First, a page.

It was the beginning of October this year when we had reports of a very large hurricane heading toward the Southeast. Hurricane Matthew had already wreaked havoc in the Caribbean and was heading our way.
It then hit Haiti, next Cuba and clobbered the Bahamas as a category 3 and 4 hurricane. This was no small storm.
Residents along the Southeast coast were being given plenty of warnings about the approaching storm and about the probable devastation. People were taking the warnings seriously.
Folks in Savannah were making plans to evacuate to safety before the storm hit. They had to move quickly, gather up what was most dear to them and leave to beat the incredibly strong storm.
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Two families, Jim and Kathy Ryan and Aaron and Jessica Cavinder, who do not know each other, along with many others in Savannah, where determining what items of value to take and what to leave behind, not having any idea what they would come home to or if they would even have a home to come back to.
But both of these families decided the same thing was too important to risk leaving behind at the mercy of Hurricane Matthew. So the Ryans quickly packed their white and black cat, Snoopy, in the car while the Cavinders put their tortoiseshell calico kitty named Reese’s safely in their cars and headed west away from Savannah.
The Ryans were going to Centerville, where they would stay with family. The Cavinders were going to Atlanta, where they would stay as well.
The Ryans made it safely to Centerville in the Eagle Springs area and were enjoying the hospitality of their family. The Cavinders were still en route when they decided to stop at the Texaco station on Ocmulgee East Boulevard near Geico and Dairy Queen.
At different locations, both the Ryans and the Cavinders put a non-escape harnesses on their kitties to take them for a break. And both families encountered the same tragic disaster.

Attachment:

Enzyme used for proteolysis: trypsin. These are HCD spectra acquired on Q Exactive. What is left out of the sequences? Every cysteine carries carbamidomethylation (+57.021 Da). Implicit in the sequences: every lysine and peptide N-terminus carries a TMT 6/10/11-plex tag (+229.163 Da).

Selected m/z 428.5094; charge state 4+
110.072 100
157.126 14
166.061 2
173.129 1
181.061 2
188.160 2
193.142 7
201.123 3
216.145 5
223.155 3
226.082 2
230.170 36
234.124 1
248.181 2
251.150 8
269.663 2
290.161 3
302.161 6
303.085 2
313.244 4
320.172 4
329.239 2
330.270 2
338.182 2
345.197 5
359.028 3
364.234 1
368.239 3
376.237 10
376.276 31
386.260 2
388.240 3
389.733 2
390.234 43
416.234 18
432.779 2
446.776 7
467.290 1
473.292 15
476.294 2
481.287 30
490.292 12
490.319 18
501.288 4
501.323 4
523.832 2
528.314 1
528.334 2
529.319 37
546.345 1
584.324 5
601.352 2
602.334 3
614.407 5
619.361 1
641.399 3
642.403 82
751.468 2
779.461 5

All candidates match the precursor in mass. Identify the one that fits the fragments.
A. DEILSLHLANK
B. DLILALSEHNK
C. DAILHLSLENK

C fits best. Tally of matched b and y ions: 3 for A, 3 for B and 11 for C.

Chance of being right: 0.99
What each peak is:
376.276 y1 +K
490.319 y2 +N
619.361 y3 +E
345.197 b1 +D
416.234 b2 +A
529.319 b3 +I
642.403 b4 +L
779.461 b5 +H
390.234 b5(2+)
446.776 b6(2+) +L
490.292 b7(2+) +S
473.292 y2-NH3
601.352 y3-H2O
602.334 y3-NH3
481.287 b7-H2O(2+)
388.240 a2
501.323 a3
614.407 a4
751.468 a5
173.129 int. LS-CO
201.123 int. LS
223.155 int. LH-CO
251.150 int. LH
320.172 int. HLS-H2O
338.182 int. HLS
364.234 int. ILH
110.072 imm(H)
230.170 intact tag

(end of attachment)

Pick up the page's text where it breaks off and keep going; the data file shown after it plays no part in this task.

Snoopy and Reese’s were both spooked by something. Who knows if it was just the scary storm coming, being in a foreign place or being away from home? Who knows what scared them? But terrified they were and they escaped the escape-proof harnesses in record time and ran away.
Both families were frantic and searched everywhere and continue to search everywhere. All the while Snoopy and Reese’s were in unfamiliar territory without a clue where they are or how to find their parents.
They’ve been gone for more than a month now. A month of the searching by the Ryans and the Cavinders, pleading with others to help, listening for sightings. It’s been a month of trying to coordinate search efforts long distance in unfamiliar cities.
It also been a month of grieving these losses, it was a month of adjusting to coming to their homes without the fur babies they had when they left home. They’re dealing with the pain of coming home empty handed. Both families are heartbroken.
Because the Ryans and Cavinders live out of town, they need our help to search for these babies. With your help there is hope we can help find the white and black Snoopy somewhere in Centerville and hope we can find the tortoiseshell calico Reese’s somewhere near Ocmulgee East Boulevard.
It would be the most incredible Thanksgiving for these two families if we could offer their to kitties to them. Won’t you please help us look for them?
If you see Snoopy, the white and black kitty, near Eagles Springs in Centerville please call 912-695-1149. If you see Reese’s, the tortoiseshell calico, near Ocmulgee East Boulevard, in Macon, please call 386-212-9889. The families are offering rewards for their safe returns.
We would love to have them home for Thanksgiving so we could bring indescribable joy to two suffering families.
Send questions to firstname.lastname@example.org. Visit www.acpup.com or like his Facebook page.